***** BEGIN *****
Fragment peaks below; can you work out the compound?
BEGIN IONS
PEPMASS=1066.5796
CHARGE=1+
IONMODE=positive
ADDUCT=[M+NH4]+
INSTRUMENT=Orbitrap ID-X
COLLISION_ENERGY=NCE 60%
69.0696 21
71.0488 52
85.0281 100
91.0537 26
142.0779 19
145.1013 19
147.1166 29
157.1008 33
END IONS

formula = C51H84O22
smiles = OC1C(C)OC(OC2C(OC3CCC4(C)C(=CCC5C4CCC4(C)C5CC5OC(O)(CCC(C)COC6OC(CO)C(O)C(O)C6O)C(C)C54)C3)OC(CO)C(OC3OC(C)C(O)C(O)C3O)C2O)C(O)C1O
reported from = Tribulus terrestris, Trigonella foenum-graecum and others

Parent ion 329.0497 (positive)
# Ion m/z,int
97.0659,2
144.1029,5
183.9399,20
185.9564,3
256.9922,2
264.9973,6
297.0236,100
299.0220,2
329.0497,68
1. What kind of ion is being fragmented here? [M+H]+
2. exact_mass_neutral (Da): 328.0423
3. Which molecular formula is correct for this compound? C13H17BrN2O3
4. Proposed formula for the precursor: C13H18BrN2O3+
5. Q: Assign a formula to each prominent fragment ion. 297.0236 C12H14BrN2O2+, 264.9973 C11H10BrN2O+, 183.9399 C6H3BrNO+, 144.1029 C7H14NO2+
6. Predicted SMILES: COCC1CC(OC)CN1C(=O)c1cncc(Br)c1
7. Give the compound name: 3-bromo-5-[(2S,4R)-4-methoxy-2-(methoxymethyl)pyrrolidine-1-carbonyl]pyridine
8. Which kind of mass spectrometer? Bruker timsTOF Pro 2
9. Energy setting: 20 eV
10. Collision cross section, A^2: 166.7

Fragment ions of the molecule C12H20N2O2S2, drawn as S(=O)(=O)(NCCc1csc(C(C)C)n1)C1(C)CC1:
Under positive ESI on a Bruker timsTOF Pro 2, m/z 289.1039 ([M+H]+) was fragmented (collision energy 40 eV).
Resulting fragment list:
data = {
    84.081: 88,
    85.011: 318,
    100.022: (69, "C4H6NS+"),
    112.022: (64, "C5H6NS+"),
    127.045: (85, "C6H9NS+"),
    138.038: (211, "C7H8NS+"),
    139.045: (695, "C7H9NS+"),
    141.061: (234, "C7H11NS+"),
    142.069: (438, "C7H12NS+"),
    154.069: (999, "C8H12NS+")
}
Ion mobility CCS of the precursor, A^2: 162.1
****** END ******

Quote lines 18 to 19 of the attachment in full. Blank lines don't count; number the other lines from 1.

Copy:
formula = C51H84O22
smiles = OC1C(C)OC(OC2C(OC3CCC4(C)C(=CCC5C4CCC4(C)C5CC5OC(O)(CCC(C)COC6OC(CO)C(O)C(O)C6O)C(C)C54)C3)OC(CO)C(OC3OC(C)C(O)C(O)C3O)C2O)C(O)C1O